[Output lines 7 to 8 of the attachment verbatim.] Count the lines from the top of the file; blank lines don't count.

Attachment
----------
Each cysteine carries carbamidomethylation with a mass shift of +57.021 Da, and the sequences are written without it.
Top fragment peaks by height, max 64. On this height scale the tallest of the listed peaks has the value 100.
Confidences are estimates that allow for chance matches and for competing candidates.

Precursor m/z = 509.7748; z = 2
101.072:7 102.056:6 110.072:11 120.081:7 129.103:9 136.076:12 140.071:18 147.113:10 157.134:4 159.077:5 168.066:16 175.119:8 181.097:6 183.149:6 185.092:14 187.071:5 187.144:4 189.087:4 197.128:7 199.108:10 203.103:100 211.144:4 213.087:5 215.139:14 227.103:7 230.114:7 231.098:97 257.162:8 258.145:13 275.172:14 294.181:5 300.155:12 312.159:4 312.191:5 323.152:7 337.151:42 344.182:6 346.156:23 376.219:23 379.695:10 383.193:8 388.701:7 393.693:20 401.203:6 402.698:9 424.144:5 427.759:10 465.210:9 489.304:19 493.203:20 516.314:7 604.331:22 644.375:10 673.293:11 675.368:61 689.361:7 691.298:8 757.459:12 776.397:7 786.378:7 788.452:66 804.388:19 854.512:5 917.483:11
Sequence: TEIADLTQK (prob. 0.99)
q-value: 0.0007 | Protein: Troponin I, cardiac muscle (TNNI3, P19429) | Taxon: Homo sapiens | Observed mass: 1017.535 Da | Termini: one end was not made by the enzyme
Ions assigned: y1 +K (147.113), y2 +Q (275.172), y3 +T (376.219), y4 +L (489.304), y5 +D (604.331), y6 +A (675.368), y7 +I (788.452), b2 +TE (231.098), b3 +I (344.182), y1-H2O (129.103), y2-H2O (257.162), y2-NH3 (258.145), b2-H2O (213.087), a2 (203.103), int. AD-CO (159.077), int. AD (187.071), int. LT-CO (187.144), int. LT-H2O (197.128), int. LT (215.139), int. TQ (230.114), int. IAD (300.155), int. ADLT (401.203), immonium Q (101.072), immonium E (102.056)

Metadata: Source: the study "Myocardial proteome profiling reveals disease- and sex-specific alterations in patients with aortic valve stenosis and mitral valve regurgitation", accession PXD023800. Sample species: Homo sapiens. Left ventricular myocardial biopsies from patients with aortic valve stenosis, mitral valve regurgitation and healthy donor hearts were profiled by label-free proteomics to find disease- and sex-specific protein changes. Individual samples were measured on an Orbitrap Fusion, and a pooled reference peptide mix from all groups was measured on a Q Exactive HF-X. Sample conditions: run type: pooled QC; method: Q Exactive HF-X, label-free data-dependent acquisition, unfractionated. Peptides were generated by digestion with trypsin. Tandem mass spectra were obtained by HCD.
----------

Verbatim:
q-value: 0.0007 | Protein: Troponin I, cardiac muscle (TNNI3, P19429) | Taxon: Homo sapiens | Observed mass: 1017.535 Da | Termini: one end was not made by the enzyme
Ions assigned: y1 +K (147.113), y2 +Q (275.172), y3 +T (376.219), y4 +L (489.304), y5 +D (604.331), y6 +A (675.368), y7 +I (788.452), b2 +TE (231.098), b3 +I (344.182), y1-H2O (129.103), y2-H2O (257.162), y2-NH3 (258.145), b2-H2O (213.087), a2 (203.103), int. AD-CO (159.077), int. AD (187.071), int. LT-CO (187.144), int. LT-H2O (197.128), int. LT (215.139), int. TQ (230.114), int. IAD (300.155), int. ADLT (401.203), immonium Q (101.072), immonium E (102.056)